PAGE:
This is a story about life and death and how a quick-thinking hero can save the day and the lives of children. The world needs such people in this day and age.
Anthony Omari, the custodian of the Faraja Children’s Home in Ngong, Kenya, had been taking care of children for years. This initiative began in 2005, in Kibera, the second largest slum in Africa. Omari’s mother, known simply as “Momma,” was responsible for the running of the home and her dedicated and selfless son Anthony also lived on site, helping each child and ensuring they all had a bed, some warm food, education, or medical help if needed. Anthony was the only adult living on site, meaning he was also responsible for the safety of the 37 children living there.
Omari knew that this last job would be the most important. Conditions were austere at the orphanage, but because it raised its own chicken and produced its own vegetables for nourishment, armed thugs made the house a frequent target. On the night of January 23, 2012, however, this one attack changed everything.
Anthony Omari had fended off intruders the previous two nights, chasing them out with a hammer and hitting one during their escape. Things must have gotten personal: “The following night, the three thugs returned, presumably to avenge their friend.” Omari abruptly awakened to find three Kenyan men standing over him, holding machetes. He knew he had to act quickly.
Omari was better prepared this time. He reached under his bed and grabbed a hammer, beating back the three thugs with machetes, screaming to scare them off and warn the children. After driving the thugs outside, Omari ran back to the orphanage to calm the children. That is when he turned around and was hit square in the forehead with a machete.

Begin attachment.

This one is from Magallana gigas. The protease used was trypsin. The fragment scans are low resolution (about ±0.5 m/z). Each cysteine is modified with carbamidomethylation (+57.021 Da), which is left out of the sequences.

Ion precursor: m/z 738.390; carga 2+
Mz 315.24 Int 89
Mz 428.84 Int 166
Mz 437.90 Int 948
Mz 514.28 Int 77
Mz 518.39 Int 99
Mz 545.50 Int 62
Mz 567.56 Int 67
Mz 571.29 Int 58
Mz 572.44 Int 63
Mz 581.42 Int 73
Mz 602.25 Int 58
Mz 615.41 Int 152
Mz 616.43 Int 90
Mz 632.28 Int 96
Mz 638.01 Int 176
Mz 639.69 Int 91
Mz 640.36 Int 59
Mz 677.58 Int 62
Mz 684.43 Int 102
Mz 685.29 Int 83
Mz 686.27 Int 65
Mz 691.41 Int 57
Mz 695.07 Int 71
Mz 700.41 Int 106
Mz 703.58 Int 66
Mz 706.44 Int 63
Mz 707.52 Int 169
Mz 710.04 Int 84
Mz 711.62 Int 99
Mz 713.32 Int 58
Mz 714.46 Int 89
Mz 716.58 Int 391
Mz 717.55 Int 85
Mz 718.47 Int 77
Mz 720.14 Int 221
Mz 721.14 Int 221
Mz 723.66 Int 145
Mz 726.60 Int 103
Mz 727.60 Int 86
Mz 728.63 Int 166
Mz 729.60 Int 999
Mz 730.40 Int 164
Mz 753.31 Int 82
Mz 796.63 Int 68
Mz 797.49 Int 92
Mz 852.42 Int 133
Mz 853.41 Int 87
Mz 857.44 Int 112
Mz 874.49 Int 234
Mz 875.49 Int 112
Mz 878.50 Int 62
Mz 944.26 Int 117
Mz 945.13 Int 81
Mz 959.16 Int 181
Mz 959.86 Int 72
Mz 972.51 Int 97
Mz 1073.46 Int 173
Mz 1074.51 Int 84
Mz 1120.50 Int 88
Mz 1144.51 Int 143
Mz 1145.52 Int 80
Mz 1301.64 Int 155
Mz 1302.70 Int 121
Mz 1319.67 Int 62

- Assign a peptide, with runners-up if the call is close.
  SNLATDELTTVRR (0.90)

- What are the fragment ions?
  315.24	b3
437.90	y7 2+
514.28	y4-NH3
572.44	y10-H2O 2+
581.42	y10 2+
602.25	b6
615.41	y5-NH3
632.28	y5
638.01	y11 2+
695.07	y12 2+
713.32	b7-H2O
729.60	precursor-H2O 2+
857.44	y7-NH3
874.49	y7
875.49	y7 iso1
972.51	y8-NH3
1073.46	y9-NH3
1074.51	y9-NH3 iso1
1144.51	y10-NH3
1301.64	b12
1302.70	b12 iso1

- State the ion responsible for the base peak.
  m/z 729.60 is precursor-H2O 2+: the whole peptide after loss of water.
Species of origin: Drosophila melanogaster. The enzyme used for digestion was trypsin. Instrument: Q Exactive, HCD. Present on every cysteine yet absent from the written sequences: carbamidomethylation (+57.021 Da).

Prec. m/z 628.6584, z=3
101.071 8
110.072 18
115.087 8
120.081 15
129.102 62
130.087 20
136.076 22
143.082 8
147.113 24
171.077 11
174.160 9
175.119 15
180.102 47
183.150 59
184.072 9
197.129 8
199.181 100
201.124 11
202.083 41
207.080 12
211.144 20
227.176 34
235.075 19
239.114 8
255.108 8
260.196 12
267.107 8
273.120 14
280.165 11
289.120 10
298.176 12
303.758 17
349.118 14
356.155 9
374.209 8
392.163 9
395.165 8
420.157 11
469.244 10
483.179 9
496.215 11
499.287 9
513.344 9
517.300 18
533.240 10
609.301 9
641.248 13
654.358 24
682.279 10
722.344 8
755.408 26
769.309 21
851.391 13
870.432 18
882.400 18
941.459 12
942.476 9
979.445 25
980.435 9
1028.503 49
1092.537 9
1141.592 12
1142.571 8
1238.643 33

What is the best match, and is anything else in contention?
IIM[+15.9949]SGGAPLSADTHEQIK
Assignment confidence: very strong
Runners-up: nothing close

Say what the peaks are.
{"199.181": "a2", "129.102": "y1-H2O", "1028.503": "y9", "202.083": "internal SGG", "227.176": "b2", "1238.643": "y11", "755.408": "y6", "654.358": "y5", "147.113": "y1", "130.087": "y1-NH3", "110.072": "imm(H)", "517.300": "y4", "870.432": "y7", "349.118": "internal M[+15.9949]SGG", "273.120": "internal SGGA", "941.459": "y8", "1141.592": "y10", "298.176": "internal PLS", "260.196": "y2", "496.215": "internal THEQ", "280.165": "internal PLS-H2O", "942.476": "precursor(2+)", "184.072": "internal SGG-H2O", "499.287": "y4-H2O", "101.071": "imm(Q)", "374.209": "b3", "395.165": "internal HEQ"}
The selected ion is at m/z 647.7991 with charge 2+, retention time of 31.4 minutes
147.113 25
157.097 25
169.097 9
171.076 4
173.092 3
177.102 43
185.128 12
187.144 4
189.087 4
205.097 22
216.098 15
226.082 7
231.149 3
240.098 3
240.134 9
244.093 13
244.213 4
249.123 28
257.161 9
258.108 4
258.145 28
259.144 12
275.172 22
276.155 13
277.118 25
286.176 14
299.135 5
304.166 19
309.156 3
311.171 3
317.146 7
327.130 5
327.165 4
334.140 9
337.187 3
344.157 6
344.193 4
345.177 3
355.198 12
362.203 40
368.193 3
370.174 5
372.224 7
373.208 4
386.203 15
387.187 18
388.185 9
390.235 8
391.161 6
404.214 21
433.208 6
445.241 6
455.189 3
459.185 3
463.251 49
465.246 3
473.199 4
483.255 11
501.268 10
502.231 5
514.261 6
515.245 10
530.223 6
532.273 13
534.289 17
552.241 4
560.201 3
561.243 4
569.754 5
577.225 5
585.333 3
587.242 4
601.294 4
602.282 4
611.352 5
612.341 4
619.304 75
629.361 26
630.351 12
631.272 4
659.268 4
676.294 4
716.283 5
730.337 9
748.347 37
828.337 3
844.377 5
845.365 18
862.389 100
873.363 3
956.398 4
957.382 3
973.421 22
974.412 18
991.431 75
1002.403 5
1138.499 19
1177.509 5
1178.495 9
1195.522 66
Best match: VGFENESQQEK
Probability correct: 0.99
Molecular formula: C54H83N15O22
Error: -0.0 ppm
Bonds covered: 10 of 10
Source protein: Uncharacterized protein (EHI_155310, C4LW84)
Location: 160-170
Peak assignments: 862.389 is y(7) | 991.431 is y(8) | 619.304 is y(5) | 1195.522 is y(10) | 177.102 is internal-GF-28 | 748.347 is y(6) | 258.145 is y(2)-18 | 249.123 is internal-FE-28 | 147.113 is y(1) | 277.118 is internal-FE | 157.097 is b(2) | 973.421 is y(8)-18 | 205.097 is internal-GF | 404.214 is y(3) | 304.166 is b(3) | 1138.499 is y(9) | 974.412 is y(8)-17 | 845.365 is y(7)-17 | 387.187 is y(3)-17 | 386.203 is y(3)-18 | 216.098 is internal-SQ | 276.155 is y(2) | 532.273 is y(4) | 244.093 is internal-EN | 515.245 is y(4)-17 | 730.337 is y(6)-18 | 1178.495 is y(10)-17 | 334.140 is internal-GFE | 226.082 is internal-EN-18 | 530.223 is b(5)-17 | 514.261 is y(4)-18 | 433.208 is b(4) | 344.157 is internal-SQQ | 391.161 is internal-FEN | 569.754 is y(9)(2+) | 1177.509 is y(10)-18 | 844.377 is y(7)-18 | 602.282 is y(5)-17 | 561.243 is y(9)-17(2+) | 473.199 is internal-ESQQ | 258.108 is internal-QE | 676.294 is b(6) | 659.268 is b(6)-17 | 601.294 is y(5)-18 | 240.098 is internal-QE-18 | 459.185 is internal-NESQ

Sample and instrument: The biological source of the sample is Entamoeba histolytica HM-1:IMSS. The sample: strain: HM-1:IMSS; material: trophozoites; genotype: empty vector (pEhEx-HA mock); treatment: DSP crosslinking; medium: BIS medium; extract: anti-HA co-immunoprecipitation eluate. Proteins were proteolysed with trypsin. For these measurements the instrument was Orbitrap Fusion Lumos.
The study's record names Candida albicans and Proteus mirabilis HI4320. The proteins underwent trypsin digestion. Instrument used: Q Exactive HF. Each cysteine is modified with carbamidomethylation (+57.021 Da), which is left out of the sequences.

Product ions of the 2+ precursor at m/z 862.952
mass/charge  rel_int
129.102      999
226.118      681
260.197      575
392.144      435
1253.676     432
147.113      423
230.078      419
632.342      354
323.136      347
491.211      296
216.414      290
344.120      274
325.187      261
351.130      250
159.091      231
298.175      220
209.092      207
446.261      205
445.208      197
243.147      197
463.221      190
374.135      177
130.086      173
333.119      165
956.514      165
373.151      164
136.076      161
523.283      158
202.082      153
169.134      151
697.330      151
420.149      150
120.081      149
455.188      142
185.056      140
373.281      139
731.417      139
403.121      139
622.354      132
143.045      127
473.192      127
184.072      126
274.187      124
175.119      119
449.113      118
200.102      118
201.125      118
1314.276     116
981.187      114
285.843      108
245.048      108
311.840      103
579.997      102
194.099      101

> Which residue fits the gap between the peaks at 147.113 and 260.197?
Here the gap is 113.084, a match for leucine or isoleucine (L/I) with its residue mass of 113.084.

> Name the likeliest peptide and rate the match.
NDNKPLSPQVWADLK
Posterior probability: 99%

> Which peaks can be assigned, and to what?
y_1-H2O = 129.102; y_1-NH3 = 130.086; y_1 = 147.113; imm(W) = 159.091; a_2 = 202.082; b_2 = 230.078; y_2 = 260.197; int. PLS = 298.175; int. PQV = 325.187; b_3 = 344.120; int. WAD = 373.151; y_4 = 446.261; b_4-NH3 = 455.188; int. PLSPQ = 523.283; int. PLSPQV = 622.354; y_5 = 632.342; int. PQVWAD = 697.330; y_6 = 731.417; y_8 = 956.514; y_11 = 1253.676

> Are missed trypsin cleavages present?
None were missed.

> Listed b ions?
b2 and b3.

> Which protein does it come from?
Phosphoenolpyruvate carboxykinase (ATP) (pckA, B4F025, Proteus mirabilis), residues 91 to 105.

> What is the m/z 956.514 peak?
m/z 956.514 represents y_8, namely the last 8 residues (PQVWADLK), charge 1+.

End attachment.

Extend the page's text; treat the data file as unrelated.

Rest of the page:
He didn’t collapse right away. Covered in his own blood and losing consciousness, Omari continued to beat off the assailants before running back to the home and locking the door, ensuring the safety of orphans before he passed out.
The story didn’t end there, however. After just two days in the hospital, he went straight back to work, knowing the orphans depended so dearly on him. Ben Hardwick, a 21-year-old student from Penn State interning at a nearby facility, heard about Omari’s story. He was so impressed by the young Kenyan’s bravery, and so moved by the need of the orphans, he took the story to Reddit, begging them for $2,000 to finish building a cement/barbed wire wall to keep attackers away.
Just days after the attack, Omari was approached by Hardwick and almost fainted from the shock: “I have good news for you: I posted your story on the internet. On this thing called… Reddit.” What happened next is simply unbelievable.
Reddit users were so moved by the story that they managed to raise over $80,000 for the orphanage in a matter of days. Omari’s response was wonderfully congruent with his selfless, gentle manner: “When you get the money, make sure it’s for the kids. I don’t want this kind of restitution.”
The orphanage built the wall and was also able to buy four dogs to protect the children. The attackers never managed to break in again and Omari’s story was so well known that police began watching the orphanage, deterring other would-be attackers.
Although deeply shaken by the traumatic experience, Omari nevertheless managed to start his own family, move out of the orphanage, and finish his studies in order to become a civil engineer, at which point he then founded his own construction company.
Omari still visits the orphanage every weekend and takes in extra children during the holidays so that “they have a real family outside of the orphanage.” His reward is knowing he saved the lives of many children, children like his own two.
Wow. What a brave man. Omari’s story goes to show how much people really do care. The world needs more people like Omari, who stand up in the face of violence and terror.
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